Math Investigations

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Chapter 10

Part 1: Home and School Investigation

Tell the class that you would like them to gather something that is easy to collect and count, for example plastic bottle caps. Tell students to continue to collect them until they have 100. Decide with the class what you will collect. Then write what you have decided to collect in the space provided and send the Letter to Family (PDF file) home with each child.

Collect the items from the children each day. When the children have collected 10 or more, group 10 together, put them in a plastic bag, and label the bag 10. Each day show the bags and the individual items. Ask, How many blank do we have now?

Continue doing the activity until you have 100 items.

Part 2: Be an Investigator

A good time to do this investigation is after Lesson 6 on different ways to show numbers.

Materials

Introducing the Investigation

Ask children if they have ever been to a bakery. You might want to read a book about bakeries to the children. For example, Ruth's Bake Shop by Kate Spohn is about an octopus that opens a bakery. Ask the children to talk about the kinds of things they have seen sold in a bakery, such as cookies, cupcakes, bread, etc. Tell children that they are going to create a bakery bulletin board.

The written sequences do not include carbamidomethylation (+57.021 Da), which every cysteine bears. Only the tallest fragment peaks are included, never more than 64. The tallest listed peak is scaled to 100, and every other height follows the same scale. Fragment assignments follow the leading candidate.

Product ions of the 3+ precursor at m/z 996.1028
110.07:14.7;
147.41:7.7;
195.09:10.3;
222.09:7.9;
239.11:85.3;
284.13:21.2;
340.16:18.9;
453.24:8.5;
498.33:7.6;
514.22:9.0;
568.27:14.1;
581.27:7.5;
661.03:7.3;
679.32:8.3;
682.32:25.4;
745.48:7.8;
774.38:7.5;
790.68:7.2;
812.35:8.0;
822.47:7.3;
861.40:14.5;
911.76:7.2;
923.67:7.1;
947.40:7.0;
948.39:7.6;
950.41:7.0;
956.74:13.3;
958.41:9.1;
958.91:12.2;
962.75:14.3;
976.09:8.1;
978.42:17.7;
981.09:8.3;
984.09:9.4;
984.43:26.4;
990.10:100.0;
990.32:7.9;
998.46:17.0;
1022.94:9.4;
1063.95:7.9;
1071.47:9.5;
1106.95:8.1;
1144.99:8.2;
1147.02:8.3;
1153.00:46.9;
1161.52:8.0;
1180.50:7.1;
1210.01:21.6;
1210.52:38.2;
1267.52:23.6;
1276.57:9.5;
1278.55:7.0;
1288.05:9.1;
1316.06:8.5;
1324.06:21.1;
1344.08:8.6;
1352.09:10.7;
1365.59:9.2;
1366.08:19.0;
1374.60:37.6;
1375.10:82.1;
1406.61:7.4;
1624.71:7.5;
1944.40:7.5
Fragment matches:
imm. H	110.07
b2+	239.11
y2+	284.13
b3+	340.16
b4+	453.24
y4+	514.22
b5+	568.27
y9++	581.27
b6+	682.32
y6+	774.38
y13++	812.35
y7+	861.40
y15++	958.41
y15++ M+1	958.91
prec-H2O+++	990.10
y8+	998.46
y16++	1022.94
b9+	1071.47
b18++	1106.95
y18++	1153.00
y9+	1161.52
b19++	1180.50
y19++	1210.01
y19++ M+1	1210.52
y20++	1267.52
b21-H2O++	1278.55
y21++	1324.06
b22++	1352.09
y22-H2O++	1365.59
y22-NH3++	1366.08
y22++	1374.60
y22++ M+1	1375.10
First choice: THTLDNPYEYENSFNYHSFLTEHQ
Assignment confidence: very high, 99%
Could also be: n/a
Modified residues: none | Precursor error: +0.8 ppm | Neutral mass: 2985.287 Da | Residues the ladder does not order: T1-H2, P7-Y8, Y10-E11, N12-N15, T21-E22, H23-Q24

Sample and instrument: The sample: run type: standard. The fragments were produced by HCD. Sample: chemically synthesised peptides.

Put the children in pairs.

Doing the Investigation

Give each group a copy of the Investigator Worksheet (PDF file) and tell them that they are going to create a tray of goodies for the bakery. Tell them they need to first think of the item that will be on the tray. Then they need to decide how many of the item they will put on the tray. Tell the children they need to put between 20 and 100 items on the tray. Ask them to group their items by tens to make for easy counting. Have them write the number of items and what kind of item it is on the back of the Investigator Worksheet.

When children are finished, display the completed worksheets on the board. You can use the bulletin board to play guessing games with the children. For example:

I am thinking of an item. When the number of this item is written out, there is a 4 in the tens place and a 5 in the ones place. What am I thinking of?

Have the children point to the picture they think you are describing. Since the children grouped their bakery items by tens, it should make it easy to spot the item.


Houghton Mifflin Math Grade 1